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PROBLEMS ASSOCIATED WITH SURGERY OF THE HEART AND THE GREAT VESSELS: Anesthetic Problems in Children Undergoing Operations on the Heart and the Great Vessels

PROBLEMS ASSOCIATED WITH SURGERY OF THE HEART AND THE GREAT VESSELS: Anesthetic Problems in... Abstract Surgical intervention for such congenital anomalies as patent ductus arteriosus, double aortic arch, tricuspid atresia, coarctation of the aorta and tetralogy of Fallot is most apt to be successful when a skilled team exists consisting of cardiologist, surgeons, anesthesiologist, operating room nurses and personnel rendering postoperative nursing care. Many problems arise from the anesthetic standpoint in the management of patients with these conditions, and it is my intention to report experiences gained from handling 36 patients on whom forty operations Were performed. All offer a challenge but none as great as that offered by the patient undergoing an operation for the relief of a tetralogy of Fallot or of tricuspid atresia. PREOPERATIVE MANAGEMENT Every effort is made to bring patients to the operating room in the best possible condition. In most instances it is feasible to delay operation until optimum conditions exist, but this is not invariably the case. Some References 1. Harmel, M. H., and Lamont, A.: Anesthesia in the Surgical Treatment of Congenital Pulmonic Stenosis , Anesthesiology 7:477, 1946.Crossref 2. Santy, P.: Berand, M.; Bret. J., and Marion, P.: Forty-Five Blalock Operations for Congenital Cyanosis , Lyon Chir. 44:129, 1949. 3. McQuiston. W. O.: Anesthetic Problems in Cardiac Surgery in Children , Anesthesiology 10:590, 1949.Crossref http://www.deepdyve.com/assets/images/DeepDyve-Logo-lg.png Archives of Surgery American Medical Association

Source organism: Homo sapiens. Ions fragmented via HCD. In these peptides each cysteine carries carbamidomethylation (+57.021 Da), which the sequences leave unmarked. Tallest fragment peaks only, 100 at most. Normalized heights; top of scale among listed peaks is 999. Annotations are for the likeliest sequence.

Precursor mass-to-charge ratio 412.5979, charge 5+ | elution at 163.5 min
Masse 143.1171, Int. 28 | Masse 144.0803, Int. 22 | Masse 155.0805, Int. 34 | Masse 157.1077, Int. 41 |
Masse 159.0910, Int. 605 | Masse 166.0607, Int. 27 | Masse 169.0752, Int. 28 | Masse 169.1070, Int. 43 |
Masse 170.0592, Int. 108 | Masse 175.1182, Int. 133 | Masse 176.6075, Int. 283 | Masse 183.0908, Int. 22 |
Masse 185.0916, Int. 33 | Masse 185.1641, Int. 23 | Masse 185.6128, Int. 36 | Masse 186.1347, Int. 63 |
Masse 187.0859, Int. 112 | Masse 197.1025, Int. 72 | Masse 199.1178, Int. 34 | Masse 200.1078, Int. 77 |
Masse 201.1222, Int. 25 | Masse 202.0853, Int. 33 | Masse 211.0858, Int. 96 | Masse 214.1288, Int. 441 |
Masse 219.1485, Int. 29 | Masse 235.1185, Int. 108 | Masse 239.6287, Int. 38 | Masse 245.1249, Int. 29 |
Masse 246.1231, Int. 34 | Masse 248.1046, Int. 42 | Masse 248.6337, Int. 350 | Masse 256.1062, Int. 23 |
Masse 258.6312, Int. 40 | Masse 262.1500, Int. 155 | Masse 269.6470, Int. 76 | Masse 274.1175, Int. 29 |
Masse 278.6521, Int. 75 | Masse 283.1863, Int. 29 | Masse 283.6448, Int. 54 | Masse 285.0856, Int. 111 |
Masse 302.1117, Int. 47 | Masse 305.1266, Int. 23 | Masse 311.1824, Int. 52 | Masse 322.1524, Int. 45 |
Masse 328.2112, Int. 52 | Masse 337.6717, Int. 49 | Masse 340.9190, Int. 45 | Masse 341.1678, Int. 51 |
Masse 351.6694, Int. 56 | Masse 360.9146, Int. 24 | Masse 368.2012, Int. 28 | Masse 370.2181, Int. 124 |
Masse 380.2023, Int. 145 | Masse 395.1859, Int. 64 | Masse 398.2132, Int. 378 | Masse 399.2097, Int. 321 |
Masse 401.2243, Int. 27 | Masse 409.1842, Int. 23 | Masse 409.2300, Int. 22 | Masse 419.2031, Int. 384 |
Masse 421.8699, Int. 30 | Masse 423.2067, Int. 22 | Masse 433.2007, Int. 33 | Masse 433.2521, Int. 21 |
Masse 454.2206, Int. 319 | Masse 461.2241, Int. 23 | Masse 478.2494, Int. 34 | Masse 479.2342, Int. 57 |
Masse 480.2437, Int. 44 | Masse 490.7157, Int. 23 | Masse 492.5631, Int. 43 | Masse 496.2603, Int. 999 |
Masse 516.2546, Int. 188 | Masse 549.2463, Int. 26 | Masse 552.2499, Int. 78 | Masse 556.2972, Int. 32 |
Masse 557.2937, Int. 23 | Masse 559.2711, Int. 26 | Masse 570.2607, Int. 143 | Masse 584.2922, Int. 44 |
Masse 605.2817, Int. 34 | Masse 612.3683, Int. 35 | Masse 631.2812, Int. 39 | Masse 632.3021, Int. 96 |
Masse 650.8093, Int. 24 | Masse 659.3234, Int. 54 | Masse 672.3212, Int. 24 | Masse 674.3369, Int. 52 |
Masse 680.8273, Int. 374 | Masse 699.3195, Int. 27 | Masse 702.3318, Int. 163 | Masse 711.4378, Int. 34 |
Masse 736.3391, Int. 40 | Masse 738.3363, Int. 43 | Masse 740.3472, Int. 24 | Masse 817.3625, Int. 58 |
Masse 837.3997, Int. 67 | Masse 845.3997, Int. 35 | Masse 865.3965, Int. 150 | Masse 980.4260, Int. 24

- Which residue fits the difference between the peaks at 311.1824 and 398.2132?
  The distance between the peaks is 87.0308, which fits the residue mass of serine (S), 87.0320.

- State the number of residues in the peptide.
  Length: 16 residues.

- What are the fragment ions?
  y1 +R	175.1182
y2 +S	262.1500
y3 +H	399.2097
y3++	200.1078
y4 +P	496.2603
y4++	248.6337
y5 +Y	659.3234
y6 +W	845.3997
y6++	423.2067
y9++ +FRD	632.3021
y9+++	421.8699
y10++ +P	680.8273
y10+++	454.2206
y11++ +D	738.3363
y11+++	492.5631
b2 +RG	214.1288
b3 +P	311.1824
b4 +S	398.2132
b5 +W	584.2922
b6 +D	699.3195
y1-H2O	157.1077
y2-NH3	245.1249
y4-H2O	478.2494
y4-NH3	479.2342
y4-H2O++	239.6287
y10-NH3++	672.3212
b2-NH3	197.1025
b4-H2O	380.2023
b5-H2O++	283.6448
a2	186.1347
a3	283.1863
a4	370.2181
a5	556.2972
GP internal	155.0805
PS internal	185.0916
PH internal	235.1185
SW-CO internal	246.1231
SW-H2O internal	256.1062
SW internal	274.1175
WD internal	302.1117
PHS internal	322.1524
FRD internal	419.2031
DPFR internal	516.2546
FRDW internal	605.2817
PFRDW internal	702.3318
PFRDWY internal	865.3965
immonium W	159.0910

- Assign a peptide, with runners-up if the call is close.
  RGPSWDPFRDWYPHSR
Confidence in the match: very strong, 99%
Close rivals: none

PROBLEMS ASSOCIATED WITH SURGERY OF THE HEART AND THE GREAT VESSELS: Anesthetic Problems in Children Undergoing Operations on the Heart and the Great Vessels

Archives of Surgery , Volume 61 (2) – Aug 1, 1950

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Publisher
American Medical Association
Copyright
Copyright © 1950 American Medical Association. All Rights Reserved.
ISSN
0004-0010
eISSN
1538-3644
DOI
10.1001/archsurg.1950.01250020263007
Publisher site
See Article on Publisher Site

Abstract

Abstract Surgical intervention for such congenital anomalies as patent ductus arteriosus, double aortic arch, tricuspid atresia, coarctation of the aorta and tetralogy of Fallot is most apt to be successful when a skilled team exists consisting of cardiologist, surgeons, anesthesiologist, operating room nurses and personnel rendering postoperative nursing care. Many problems arise from the anesthetic standpoint in the management of patients with these conditions, and it is my intention to report experiences gained from handling 36 patients on whom forty operations Were performed. All offer a challenge but none as great as that offered by the patient undergoing an operation for the relief of a tetralogy of Fallot or of tricuspid atresia. PREOPERATIVE MANAGEMENT Every effort is made to bring patients to the operating room in the best possible condition. In most instances it is feasible to delay operation until optimum conditions exist, but this is not invariably the case. Some References 1. Harmel, M. H., and Lamont, A.: Anesthesia in the Surgical Treatment of Congenital Pulmonic Stenosis , Anesthesiology 7:477, 1946.Crossref 2. Santy, P.: Berand, M.; Bret. J., and Marion, P.: Forty-Five Blalock Operations for Congenital Cyanosis , Lyon Chir. 44:129, 1949. 3. McQuiston. W. O.: Anesthetic Problems in Cardiac Surgery in Children , Anesthesiology 10:590, 1949.Crossref

Journal

Archives of SurgeryAmerican Medical Association

Published: Aug 1, 1950

References